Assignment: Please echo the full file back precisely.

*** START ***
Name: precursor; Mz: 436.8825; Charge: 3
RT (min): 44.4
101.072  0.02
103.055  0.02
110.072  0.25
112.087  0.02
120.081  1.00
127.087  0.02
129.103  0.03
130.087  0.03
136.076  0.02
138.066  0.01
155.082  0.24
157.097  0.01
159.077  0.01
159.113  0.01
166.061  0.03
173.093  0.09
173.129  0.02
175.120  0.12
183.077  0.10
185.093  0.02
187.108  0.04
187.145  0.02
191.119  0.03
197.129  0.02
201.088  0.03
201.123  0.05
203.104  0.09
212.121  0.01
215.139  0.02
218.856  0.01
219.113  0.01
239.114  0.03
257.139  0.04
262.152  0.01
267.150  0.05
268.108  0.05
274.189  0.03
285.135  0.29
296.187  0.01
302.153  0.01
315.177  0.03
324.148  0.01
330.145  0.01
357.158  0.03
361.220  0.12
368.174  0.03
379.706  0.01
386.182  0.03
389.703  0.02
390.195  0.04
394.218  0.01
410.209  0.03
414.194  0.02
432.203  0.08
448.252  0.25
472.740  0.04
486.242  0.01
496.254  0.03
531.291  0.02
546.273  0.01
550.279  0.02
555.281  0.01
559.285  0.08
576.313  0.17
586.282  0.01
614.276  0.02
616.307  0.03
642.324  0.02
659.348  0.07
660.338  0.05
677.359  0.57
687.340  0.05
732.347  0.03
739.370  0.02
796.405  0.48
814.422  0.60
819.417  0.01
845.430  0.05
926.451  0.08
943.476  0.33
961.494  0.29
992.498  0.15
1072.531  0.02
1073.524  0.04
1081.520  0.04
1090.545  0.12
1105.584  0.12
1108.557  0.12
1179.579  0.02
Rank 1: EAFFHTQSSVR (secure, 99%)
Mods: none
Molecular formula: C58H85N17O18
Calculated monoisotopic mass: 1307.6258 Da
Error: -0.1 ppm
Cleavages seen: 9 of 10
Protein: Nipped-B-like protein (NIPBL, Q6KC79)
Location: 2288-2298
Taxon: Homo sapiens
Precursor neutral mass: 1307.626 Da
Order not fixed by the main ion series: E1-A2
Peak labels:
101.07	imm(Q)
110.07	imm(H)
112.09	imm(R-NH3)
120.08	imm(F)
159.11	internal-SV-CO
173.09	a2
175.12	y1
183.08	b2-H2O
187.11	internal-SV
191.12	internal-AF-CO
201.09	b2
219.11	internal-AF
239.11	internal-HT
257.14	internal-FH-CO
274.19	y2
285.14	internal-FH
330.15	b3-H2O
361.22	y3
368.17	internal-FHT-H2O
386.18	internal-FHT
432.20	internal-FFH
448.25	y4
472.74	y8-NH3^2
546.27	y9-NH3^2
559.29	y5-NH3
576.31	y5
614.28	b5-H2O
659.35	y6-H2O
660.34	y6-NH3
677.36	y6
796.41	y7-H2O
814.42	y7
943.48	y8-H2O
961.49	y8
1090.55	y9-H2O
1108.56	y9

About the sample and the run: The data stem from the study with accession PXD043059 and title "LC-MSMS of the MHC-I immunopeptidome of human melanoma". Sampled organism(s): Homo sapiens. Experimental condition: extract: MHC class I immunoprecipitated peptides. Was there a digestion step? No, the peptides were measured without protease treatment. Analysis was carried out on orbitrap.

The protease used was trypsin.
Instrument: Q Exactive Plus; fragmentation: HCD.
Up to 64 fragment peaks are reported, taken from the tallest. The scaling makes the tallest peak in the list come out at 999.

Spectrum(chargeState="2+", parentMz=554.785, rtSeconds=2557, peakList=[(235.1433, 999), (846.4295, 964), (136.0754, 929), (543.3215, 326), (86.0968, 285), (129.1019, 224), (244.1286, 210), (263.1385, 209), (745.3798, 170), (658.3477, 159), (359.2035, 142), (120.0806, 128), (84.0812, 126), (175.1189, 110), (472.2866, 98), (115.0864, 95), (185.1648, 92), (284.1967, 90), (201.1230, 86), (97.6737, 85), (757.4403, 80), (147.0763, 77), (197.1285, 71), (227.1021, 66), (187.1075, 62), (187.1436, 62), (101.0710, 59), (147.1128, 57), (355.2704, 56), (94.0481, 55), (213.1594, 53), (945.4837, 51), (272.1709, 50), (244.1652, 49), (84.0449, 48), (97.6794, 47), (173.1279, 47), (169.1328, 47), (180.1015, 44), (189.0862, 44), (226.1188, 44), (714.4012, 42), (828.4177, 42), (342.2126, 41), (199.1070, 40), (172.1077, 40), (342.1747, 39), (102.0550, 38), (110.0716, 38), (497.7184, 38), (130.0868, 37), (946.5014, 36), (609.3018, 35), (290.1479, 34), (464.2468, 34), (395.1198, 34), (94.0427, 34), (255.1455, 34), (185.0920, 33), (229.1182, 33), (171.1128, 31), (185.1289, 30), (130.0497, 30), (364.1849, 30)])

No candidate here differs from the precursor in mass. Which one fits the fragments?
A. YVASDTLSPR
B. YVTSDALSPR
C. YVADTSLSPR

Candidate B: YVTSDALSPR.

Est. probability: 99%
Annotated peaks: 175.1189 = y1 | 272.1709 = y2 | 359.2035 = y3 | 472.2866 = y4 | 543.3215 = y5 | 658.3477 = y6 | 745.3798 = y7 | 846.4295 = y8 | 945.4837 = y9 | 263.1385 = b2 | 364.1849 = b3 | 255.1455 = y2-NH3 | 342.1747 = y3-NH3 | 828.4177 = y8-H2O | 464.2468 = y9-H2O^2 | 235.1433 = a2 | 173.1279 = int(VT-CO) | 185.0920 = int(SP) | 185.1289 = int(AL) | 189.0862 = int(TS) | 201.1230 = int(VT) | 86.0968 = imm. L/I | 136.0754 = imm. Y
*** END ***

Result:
Name: precursor; Mz: 436.8825; Charge: 3
RT (min): 44.4
101.072  0.02
103.055  0.02
110.072  0.25
112.087  0.02
120.081  1.00
127.087  0.02
129.103  0.03
130.087  0.03
136.076  0.02
138.066  0.01
155.082  0.24
157.097  0.01
159.077  0.01
159.113  0.01
166.061  0.03
173.093  0.09
173.129  0.02
175.120  0.12
183.077  0.10
185.093  0.02
187.108  0.04
187.145  0.02
191.119  0.03
197.129  0.02
201.088  0.03
201.123  0.05
203.104  0.09
212.121  0.01
215.139  0.02
218.856  0.01
219.113  0.01
239.114  0.03
257.139  0.04
262.152  0.01
267.150  0.05
268.108  0.05
274.189  0.03
285.135  0.29
296.187  0.01
302.153  0.01
315.177  0.03
324.148  0.01
330.145  0.01
357.158  0.03
361.220  0.12
368.174  0.03
379.706  0.01
386.182  0.03
389.703  0.02
390.195  0.04
394.218  0.01
410.209  0.03
414.194  0.02
432.203  0.08
448.252  0.25
472.740  0.04
486.242  0.01
496.254  0.03
531.291  0.02
546.273  0.01
550.279  0.02
555.281  0.01
559.285  0.08
576.313  0.17
586.282  0.01
614.276  0.02
616.307  0.03
642.324  0.02
659.348  0.07
660.338  0.05
677.359  0.57
687.340  0.05
732.347  0.03
739.370  0.02
796.405  0.48
814.422  0.60
819.417  0.01
845.430  0.05
926.451  0.08
943.476  0.33
961.494  0.29
992.498  0.15
1072.531  0.02
1073.524  0.04
1081.520  0.04
1090.545  0.12
1105.584  0.12
1108.557  0.12
1179.579  0.02
Rank 1: EAFFHTQSSVR (secure, 99%)
Mods: none
Molecular formula: C58H85N17O18
Calculated monoisotopic mass: 1307.6258 Da
Error: -0.1 ppm
Cleavages seen: 9 of 10
Protein: Nipped-B-like protein (NIPBL, Q6KC79)
Location: 2288-2298
Taxon: Homo sapiens
Precursor neutral mass: 1307.626 Da
Order not fixed by the main ion series: E1-A2
Peak labels:
101.07	imm(Q)
110.07	imm(H)
112.09	imm(R-NH3)
120.08	imm(F)
159.11	internal-SV-CO
173.09	a2
175.12	y1
183.08	b2-H2O
187.11	internal-SV
191.12	internal-AF-CO
201.09	b2
219.11	internal-AF
239.11	internal-HT
257.14	internal-FH-CO
274.19	y2
285.14	internal-FH
330.15	b3-H2O
361.22	y3
368.17	internal-FHT-H2O
386.18	internal-FHT
432.20	internal-FFH
448.25	y4
472.74	y8-NH3^2
546.27	y9-NH3^2
559.29	y5-NH3
576.31	y5
614.28	b5-H2O
659.35	y6-H2O
660.34	y6-NH3
677.36	y6
796.41	y7-H2O
814.42	y7
943.48	y8-H2O
961.49	y8
1090.55	y9-H2O
1108.56	y9

About the sample and the run: The data stem from the study with accession PXD043059 and title "LC-MSMS of the MHC-I immunopeptidome of human melanoma". Sampled organism(s): Homo sapiens. Experimental condition: extract: MHC class I immunoprecipitated peptides. Was there a digestion step? No, the peptides were measured without protease treatment. Analysis was carried out on orbitrap.

The protease used was trypsin.
Instrument: Q Exactive Plus; fragmentation: HCD.
Up to 64 fragment peaks are reported, taken from the tallest. The scaling makes the tallest peak in the list come out at 999.

Spectrum(chargeState="2+", parentMz=554.785, rtSeconds=2557, peakList=[(235.1433, 999), (846.4295, 964), (136.0754, 929), (543.3215, 326), (86.0968, 285), (129.1019, 224), (244.1286, 210), (263.1385, 209), (745.3798, 170), (658.3477, 159), (359.2035, 142), (120.0806, 128), (84.0812, 126), (175.1189, 110), (472.2866, 98), (115.0864, 95), (185.1648, 92), (284.1967, 90), (201.1230, 86), (97.6737, 85), (757.4403, 80), (147.0763, 77), (197.1285, 71), (227.1021, 66), (187.1075, 62), (187.1436, 62), (101.0710, 59), (147.1128, 57), (355.2704, 56), (94.0481, 55), (213.1594, 53), (945.4837, 51), (272.1709, 50), (244.1652, 49), (84.0449, 48), (97.6794, 47), (173.1279, 47), (169.1328, 47), (180.1015, 44), (189.0862, 44), (226.1188, 44), (714.4012, 42), (828.4177, 42), (342.2126, 41), (199.1070, 40), (172.1077, 40), (342.1747, 39), (102.0550, 38), (110.0716, 38), (497.7184, 38), (130.0868, 37), (946.5014, 36), (609.3018, 35), (290.1479, 34), (464.2468, 34), (395.1198, 34), (94.0427, 34), (255.1455, 34), (185.0920, 33), (229.1182, 33), (171.1128, 31), (185.1289, 30), (130.0497, 30), (364.1849, 30)])

No candidate here differs from the precursor in mass. Which one fits the fragments?
A. YVASDTLSPR
B. YVTSDALSPR
C. YVADTSLSPR

Candidate B: YVTSDALSPR.

Est. probability: 99%
Annotated peaks: 175.1189 = y1 | 272.1709 = y2 | 359.2035 = y3 | 472.2866 = y4 | 543.3215 = y5 | 658.3477 = y6 | 745.3798 = y7 | 846.4295 = y8 | 945.4837 = y9 | 263.1385 = b2 | 364.1849 = b3 | 255.1455 = y2-NH3 | 342.1747 = y3-NH3 | 828.4177 = y8-H2O | 464.2468 = y9-H2O^2 | 235.1433 = a2 | 173.1279 = int(VT-CO) | 185.0920 = int(SP) | 185.1289 = int(AL) | 189.0862 = int(TS) | 201.1230 = int(VT) | 86.0968 = imm. L/I | 136.0754 = imm. Y